Nat Gas Vulnerable To More Declines
We continue to see the natural gas market vulnerable to more declines with temperatures in North America, China and Europe allowing both areas to expand supply in reserve before heating demand results in a net discharge of storage supplies. In fact, reports overnight indicate that mild temperature has already saved the UK government more than 260 million pounds in energy price support payments. On the other hand, much above normal temperatures in the EU ahead could result in a surprise late season jump in gas consumption for cooling. Historically the US heating season begins in the 2nd week of November, and that coincides with the beginning of a seasonal downward pattern in EIA working gas in storage. Even though the trade expects a moderately large injection later today in the weekly EIA report, the odds favor the US ending the injection season with a deficit to 5-year average inventory levels. However, without a ramping up of US exports, with the restart of a Freeport facility, US inventories should not decline quickly in the weeks ahead. It should be noted that some US gas export flow has been reduced by maintenance. We see the market vulnerable with significant threats against supply becoming somewhat stale and the industrial demand outlook deteriorating.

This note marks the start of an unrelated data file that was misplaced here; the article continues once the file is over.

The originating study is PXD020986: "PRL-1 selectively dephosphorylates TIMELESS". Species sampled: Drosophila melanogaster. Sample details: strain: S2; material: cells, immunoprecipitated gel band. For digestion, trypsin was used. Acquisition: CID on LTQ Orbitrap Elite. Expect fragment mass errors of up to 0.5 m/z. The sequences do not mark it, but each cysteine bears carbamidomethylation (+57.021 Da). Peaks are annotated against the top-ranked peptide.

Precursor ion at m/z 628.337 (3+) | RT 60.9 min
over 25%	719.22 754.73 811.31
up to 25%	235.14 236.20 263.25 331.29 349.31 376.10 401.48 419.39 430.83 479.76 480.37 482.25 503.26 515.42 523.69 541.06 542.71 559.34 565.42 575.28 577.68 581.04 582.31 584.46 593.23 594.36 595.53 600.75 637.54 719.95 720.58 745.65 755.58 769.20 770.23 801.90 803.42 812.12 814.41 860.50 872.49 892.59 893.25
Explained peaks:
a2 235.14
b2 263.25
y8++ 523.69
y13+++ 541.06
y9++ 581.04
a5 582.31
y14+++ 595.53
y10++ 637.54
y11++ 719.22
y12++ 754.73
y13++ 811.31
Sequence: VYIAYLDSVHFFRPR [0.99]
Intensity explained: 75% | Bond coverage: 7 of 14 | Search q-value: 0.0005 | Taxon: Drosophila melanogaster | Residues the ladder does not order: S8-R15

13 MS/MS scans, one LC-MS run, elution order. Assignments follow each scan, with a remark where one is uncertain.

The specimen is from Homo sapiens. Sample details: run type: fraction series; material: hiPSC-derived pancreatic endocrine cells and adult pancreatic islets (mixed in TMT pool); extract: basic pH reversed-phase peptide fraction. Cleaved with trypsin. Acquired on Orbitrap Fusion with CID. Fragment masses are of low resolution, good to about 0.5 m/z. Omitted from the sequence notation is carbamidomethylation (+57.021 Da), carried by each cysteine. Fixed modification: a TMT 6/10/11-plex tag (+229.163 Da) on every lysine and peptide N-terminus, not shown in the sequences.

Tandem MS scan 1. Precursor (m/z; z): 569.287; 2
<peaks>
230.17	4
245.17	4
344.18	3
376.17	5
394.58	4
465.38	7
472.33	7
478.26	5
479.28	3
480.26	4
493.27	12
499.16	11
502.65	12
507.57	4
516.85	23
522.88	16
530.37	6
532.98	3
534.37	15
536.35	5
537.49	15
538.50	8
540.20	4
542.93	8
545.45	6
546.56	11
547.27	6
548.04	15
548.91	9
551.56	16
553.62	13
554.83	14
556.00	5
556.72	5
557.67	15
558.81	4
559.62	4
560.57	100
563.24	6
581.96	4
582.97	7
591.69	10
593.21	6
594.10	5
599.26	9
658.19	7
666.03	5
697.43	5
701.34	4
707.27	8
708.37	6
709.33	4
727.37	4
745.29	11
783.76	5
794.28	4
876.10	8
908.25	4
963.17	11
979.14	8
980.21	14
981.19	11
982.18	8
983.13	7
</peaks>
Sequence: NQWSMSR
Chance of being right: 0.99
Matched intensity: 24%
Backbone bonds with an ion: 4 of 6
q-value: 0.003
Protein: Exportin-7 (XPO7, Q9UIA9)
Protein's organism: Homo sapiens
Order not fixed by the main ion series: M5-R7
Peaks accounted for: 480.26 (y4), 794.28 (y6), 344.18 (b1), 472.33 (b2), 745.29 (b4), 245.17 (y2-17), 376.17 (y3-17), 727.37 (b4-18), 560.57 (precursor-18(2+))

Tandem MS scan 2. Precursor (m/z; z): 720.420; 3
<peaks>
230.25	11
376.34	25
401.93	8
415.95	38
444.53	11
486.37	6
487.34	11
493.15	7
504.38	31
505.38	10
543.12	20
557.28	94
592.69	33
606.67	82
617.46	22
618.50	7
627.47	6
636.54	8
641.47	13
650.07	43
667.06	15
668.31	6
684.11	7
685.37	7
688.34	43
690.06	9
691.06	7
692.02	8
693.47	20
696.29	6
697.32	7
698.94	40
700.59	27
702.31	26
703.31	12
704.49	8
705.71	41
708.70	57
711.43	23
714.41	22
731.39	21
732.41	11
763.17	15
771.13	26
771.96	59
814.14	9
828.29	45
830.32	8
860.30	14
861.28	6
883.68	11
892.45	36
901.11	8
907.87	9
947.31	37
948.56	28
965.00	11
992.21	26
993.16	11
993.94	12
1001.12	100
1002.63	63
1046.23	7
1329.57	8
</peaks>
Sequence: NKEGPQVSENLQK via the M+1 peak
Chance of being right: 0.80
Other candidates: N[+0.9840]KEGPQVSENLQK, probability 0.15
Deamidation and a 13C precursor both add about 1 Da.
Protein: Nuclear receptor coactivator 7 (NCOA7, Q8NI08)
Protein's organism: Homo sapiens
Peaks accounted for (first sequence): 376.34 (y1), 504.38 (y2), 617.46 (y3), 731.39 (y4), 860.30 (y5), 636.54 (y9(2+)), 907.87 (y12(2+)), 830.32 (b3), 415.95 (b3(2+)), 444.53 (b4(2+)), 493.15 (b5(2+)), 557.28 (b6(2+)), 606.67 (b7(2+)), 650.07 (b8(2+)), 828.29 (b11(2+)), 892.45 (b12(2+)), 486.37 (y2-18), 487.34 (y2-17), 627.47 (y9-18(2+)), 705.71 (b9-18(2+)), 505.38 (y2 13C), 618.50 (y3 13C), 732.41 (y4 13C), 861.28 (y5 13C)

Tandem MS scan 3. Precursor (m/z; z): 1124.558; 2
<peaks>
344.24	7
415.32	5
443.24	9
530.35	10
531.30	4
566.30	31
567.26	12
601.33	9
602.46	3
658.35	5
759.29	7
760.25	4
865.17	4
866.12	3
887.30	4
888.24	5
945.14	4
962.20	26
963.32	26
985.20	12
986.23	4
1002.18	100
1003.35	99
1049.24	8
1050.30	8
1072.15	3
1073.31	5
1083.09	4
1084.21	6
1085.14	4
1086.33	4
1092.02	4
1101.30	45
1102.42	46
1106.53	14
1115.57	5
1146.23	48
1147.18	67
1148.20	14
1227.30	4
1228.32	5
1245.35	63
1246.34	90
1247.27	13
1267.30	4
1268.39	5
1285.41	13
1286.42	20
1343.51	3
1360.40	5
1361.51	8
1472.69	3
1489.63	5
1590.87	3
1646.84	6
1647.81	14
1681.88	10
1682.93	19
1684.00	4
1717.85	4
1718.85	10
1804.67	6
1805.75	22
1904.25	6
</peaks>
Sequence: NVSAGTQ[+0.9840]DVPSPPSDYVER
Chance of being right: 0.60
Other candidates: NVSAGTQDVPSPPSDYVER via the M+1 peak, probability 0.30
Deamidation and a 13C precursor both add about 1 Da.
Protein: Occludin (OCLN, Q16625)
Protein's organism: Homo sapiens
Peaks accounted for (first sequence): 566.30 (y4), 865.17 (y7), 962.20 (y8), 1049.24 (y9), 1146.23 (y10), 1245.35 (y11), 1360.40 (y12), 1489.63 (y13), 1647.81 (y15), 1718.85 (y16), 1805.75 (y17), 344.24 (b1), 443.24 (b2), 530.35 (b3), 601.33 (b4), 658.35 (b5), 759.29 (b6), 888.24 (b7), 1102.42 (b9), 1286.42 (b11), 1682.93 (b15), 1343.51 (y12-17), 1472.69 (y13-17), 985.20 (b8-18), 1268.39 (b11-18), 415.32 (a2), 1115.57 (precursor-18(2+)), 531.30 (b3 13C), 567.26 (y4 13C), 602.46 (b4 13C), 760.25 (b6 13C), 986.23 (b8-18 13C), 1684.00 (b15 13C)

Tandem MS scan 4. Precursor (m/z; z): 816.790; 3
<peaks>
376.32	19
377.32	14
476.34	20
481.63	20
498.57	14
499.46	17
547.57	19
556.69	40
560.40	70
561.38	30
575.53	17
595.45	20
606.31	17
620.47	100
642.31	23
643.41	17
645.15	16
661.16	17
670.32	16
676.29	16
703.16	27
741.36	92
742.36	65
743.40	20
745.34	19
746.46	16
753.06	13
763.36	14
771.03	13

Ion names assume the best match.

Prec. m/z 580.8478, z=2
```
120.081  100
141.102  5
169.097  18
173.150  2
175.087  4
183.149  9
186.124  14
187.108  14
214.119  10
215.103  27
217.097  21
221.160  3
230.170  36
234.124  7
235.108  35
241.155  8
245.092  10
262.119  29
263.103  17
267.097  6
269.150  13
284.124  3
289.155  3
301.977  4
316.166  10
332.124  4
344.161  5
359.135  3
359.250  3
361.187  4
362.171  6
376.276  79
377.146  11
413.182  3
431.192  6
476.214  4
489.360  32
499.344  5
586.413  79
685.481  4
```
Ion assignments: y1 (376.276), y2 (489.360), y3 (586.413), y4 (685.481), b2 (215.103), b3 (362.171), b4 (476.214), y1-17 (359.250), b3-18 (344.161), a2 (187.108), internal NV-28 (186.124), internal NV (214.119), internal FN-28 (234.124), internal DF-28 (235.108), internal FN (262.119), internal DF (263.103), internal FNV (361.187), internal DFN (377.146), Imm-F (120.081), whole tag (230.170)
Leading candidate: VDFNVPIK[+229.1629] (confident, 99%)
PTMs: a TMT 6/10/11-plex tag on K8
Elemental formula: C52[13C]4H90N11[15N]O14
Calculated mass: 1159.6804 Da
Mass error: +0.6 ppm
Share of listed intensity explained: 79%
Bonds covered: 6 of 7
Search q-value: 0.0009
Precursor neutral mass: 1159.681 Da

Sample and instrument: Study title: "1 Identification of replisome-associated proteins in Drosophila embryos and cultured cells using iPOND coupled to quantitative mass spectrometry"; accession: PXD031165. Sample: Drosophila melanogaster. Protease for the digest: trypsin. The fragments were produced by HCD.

While the bull camp was assisted yesterday by several bullish fundamentals in the form of a moderate weekly draw in EIA crude oil stocks, a decline in OPEC oil output in October and by an increase in the US refinery run rate, a broad downshift in global economic sentiment should serve to thicken resistance at $90.00 in December crude oil. Furthermore, an upward explosion in the dollar creates fundamental resistance for WTI crude for export and China overnight left private firm annual crude oil import quotas “unchanged” in a sign of anemic domestic oil demand. The bear camp should be emboldened following a report of record oil output from Alberta in September. On the other hand, Venezuelan oil production declined in October, and German January through August oil imports were up 11%. Obviously, the energy trade is deriving support from anticipation of an aggressive Russian reaction to the price cap scheme, but the official start of the price Cap is more than a month off and support for that Cap is waning. The market is also garnering support from evidence of increased speculative long interest in WTI call trading volume over the last several sessions. In another minor supportive development, the Iranian supreme leader has indicated Iran still plans to “avenge” the killing of a top Iranian general and therefore activity in the waters around Iran should be monitored for attacks on US assets. While the US equity market fell sharply following the Fed meeting yesterday, crude oil prices held impressively and managed to temporarily regain $90.00. Going forward, macroeconomic sentiment in the form of “risk off” from equity market weakness is likely to thicken overhead resistance.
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